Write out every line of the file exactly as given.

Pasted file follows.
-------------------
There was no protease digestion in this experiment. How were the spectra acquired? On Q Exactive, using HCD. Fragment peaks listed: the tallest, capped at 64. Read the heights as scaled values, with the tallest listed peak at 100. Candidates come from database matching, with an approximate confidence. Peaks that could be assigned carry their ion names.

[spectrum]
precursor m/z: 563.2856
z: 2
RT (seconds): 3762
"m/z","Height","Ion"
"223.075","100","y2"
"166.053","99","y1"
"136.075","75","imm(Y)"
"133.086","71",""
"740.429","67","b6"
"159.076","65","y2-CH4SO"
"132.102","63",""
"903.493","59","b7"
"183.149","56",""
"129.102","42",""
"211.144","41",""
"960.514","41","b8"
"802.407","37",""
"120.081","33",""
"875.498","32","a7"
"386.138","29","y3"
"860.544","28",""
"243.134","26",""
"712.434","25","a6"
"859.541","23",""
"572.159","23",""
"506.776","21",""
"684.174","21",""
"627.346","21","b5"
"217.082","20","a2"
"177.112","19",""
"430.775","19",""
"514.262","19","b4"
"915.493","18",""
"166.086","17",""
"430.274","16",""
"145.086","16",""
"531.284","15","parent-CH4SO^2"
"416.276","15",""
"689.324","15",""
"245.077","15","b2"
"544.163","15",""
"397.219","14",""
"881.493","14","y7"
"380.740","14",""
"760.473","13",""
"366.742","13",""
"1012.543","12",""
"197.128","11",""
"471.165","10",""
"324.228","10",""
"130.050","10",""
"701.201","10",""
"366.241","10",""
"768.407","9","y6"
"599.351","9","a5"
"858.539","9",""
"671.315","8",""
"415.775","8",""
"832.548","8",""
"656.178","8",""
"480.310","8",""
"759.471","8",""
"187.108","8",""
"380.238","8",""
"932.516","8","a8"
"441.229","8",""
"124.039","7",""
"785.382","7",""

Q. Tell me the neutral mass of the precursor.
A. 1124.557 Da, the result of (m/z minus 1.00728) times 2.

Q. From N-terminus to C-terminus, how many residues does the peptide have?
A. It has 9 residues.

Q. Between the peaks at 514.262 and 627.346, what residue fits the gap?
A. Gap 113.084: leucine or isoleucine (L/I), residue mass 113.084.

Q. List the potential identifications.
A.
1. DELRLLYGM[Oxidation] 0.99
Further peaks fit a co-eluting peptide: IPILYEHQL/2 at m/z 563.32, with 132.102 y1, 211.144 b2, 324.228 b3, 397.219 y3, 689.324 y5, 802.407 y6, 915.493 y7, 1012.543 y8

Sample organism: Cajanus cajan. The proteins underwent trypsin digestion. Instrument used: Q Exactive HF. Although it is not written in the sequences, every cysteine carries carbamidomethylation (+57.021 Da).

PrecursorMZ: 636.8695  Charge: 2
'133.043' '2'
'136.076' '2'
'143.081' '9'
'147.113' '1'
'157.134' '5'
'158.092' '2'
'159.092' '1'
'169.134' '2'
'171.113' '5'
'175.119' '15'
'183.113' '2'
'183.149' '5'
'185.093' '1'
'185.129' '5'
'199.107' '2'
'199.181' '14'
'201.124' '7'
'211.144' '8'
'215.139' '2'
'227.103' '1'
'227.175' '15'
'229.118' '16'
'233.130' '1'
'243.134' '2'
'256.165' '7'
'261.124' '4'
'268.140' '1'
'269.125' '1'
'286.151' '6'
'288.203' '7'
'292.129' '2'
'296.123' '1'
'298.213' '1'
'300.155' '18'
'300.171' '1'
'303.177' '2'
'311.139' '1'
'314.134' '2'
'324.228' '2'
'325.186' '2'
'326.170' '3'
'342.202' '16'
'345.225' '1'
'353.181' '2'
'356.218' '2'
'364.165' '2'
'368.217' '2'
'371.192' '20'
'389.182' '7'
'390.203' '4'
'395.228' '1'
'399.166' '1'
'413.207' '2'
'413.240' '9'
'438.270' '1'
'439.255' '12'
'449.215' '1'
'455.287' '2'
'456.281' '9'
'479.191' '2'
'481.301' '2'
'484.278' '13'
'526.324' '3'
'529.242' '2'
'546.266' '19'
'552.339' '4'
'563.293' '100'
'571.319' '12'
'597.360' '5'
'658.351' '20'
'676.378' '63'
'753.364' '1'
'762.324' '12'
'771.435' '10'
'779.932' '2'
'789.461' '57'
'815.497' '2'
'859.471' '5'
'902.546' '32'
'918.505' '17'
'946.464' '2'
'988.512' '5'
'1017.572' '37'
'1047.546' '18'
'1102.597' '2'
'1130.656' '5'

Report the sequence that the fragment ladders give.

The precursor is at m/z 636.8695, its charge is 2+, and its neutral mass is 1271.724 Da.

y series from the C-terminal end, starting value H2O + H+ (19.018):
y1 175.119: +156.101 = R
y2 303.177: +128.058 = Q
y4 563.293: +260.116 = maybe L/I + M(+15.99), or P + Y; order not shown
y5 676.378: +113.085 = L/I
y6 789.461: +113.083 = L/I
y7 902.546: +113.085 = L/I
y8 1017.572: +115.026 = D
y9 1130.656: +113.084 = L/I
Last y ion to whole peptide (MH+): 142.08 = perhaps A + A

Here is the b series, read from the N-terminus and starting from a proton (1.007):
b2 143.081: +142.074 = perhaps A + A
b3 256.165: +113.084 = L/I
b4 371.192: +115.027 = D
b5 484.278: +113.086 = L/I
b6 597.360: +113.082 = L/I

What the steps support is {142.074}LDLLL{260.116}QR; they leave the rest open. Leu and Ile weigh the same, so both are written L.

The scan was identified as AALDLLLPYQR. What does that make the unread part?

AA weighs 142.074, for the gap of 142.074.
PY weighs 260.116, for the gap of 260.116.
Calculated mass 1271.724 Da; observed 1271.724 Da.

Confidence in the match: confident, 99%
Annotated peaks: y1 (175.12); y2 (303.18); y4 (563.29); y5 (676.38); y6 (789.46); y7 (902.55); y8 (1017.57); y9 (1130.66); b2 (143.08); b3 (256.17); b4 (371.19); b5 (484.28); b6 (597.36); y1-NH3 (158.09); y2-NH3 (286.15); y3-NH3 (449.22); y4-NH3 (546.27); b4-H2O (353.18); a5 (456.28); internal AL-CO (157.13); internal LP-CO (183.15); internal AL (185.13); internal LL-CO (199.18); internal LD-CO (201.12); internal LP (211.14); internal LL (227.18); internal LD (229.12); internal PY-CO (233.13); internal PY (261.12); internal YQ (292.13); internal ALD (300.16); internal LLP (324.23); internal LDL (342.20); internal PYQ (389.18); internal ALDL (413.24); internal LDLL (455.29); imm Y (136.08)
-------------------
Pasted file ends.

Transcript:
There was no protease digestion in this experiment. How were the spectra acquired? On Q Exactive, using HCD. Fragment peaks listed: the tallest, capped at 64. Read the heights as scaled values, with the tallest listed peak at 100. Candidates come from database matching, with an approximate confidence. Peaks that could be assigned carry their ion names.

[spectrum]
precursor m/z: 563.2856
z: 2
RT (seconds): 3762
"m/z","Height","Ion"
"223.075","100","y2"
"166.053","99","y1"
"136.075","75","imm(Y)"
"133.086","71",""
"740.429","67","b6"
"159.076","65","y2-CH4SO"
"132.102","63",""
"903.493","59","b7"
"183.149","56",""
"129.102","42",""
"211.144","41",""
"960.514","41","b8"
"802.407","37",""
"120.081","33",""
"875.498","32","a7"
"386.138","29","y3"
"860.544","28",""
"243.134","26",""
"712.434","25","a6"
"859.541","23",""
"572.159","23",""
"506.776","21",""
"684.174","21",""
"627.346","21","b5"
"217.082","20","a2"
"177.112","19",""
"430.775","19",""
"514.262","19","b4"
"915.493","18",""
"166.086","17",""
"430.274","16",""
"145.086","16",""
"531.284","15","parent-CH4SO^2"
"416.276","15",""
"689.324","15",""
"245.077","15","b2"
"544.163","15",""
"397.219","14",""
"881.493","14","y7"
"380.740","14",""
"760.473","13",""
"366.742","13",""
"1012.543","12",""
"197.128","11",""
"471.165","10",""
"324.228","10",""
"130.050","10",""
"701.201","10",""
"366.241","10",""
"768.407","9","y6"
"599.351","9","a5"
"858.539","9",""
"671.315","8",""
"415.775","8",""
"832.548","8",""
"656.178","8",""
"480.310","8",""
"759.471","8",""
"187.108","8",""
"380.238","8",""
"932.516","8","a8"
"441.229","8",""
"124.039","7",""
"785.382","7",""

Q. Tell me the neutral mass of the precursor.
A. 1124.557 Da, the result of (m/z minus 1.00728) times 2.

Q. From N-terminus to C-terminus, how many residues does the peptide have?
A. It has 9 residues.

Q. Between the peaks at 514.262 and 627.346, what residue fits the gap?
A. Gap 113.084: leucine or isoleucine (L/I), residue mass 113.084.

Q. List the potential identifications.
A.
1. DELRLLYGM[Oxidation] 0.99
Further peaks fit a co-eluting peptide: IPILYEHQL/2 at m/z 563.32, with 132.102 y1, 211.144 b2, 324.228 b3, 397.219 y3, 689.324 y5, 802.407 y6, 915.493 y7, 1012.543 y8

Sample organism: Cajanus cajan. The proteins underwent trypsin digestion. Instrument used: Q Exactive HF. Although it is not written in the sequences, every cysteine carries carbamidomethylation (+57.021 Da).

PrecursorMZ: 636.8695  Charge: 2
'133.043' '2'
'136.076' '2'
'143.081' '9'
'147.113' '1'
'157.134' '5'
'158.092' '2'
'159.092' '1'
'169.134' '2'
'171.113' '5'
'175.119' '15'
'183.113' '2'
'183.149' '5'
'185.093' '1'
'185.129' '5'
'199.107' '2'
'199.181' '14'
'201.124' '7'
'211.144' '8'
'215.139' '2'
'227.103' '1'
'227.175' '15'
'229.118' '16'
'233.130' '1'
'243.134' '2'
'256.165' '7'
'261.124' '4'
'268.140' '1'
'269.125' '1'
'286.151' '6'
'288.203' '7'
'292.129' '2'
'296.123' '1'
'298.213' '1'
'300.155' '18'
'300.171' '1'
'303.177' '2'
'311.139' '1'
'314.134' '2'
'324.228' '2'
'325.186' '2'
'326.170' '3'
'342.202' '16'
'345.225' '1'
'353.181' '2'
'356.218' '2'
'364.165' '2'
'368.217' '2'
'371.192' '20'
'389.182' '7'
'390.203' '4'
'395.228' '1'
'399.166' '1'
'413.207' '2'
'413.240' '9'
'438.270' '1'
'439.255' '12'
'449.215' '1'
'455.287' '2'
'456.281' '9'
'479.191' '2'
'481.301' '2'
'484.278' '13'
'526.324' '3'
'529.242' '2'
'546.266' '19'
'552.339' '4'
'563.293' '100'
'571.319' '12'
'597.360' '5'
'658.351' '20'
'676.378' '63'
'753.364' '1'
'762.324' '12'
'771.435' '10'
'779.932' '2'
'789.461' '57'
'815.497' '2'
'859.471' '5'
'902.546' '32'
'918.505' '17'
'946.464' '2'
'988.512' '5'
'1017.572' '37'
'1047.546' '18'
'1102.597' '2'
'1130.656' '5'

Report the sequence that the fragment ladders give.

The precursor is at m/z 636.8695, its charge is 2+, and its neutral mass is 1271.724 Da.

y series from the C-terminal end, starting value H2O + H+ (19.018):
y1 175.119: +156.101 = R
y2 303.177: +128.058 = Q
y4 563.293: +260.116 = maybe L/I + M(+15.99), or P + Y; order not shown
y5 676.378: +113.085 = L/I
y6 789.461: +113.083 = L/I
y7 902.546: +113.085 = L/I
y8 1017.572: +115.026 = D
y9 1130.656: +113.084 = L/I
Last y ion to whole peptide (MH+): 142.08 = perhaps A + A

Here is the b series, read from the N-terminus and starting from a proton (1.007):
b2 143.081: +142.074 = perhaps A + A
b3 256.165: +113.084 = L/I
b4 371.192: +115.027 = D
b5 484.278: +113.086 = L/I
b6 597.360: +113.082 = L/I

What the steps support is {142.074}LDLLL{260.116}QR; they leave the rest open. Leu and Ile weigh the same, so both are written L.

The scan was identified as AALDLLLPYQR. What does that make the unread part?

AA weighs 142.074, for the gap of 142.074.
PY weighs 260.116, for the gap of 260.116.
Calculated mass 1271.724 Da; observed 1271.724 Da.

Confidence in the match: confident, 99%
Annotated peaks: y1 (175.12); y2 (303.18); y4 (563.29); y5 (676.38); y6 (789.46); y7 (902.55); y8 (1017.57); y9 (1130.66); b2 (143.08); b3 (256.17); b4 (371.19); b5 (484.28); b6 (597.36); y1-NH3 (158.09); y2-NH3 (286.15); y3-NH3 (449.22); y4-NH3 (546.27); b4-H2O (353.18); a5 (456.28); internal AL-CO (157.13); internal LP-CO (183.15); internal AL (185.13); internal LL-CO (199.18); internal LD-CO (201.12); internal LP (211.14); internal LL (227.18); internal LD (229.12); internal PY-CO (233.13); internal PY (261.12); internal YQ (292.13); internal ALD (300.16); internal LLP (324.23); internal LDL (342.20); internal PYQ (389.18); internal ALDL (413.24); internal LDLL (455.29); imm Y (136.08)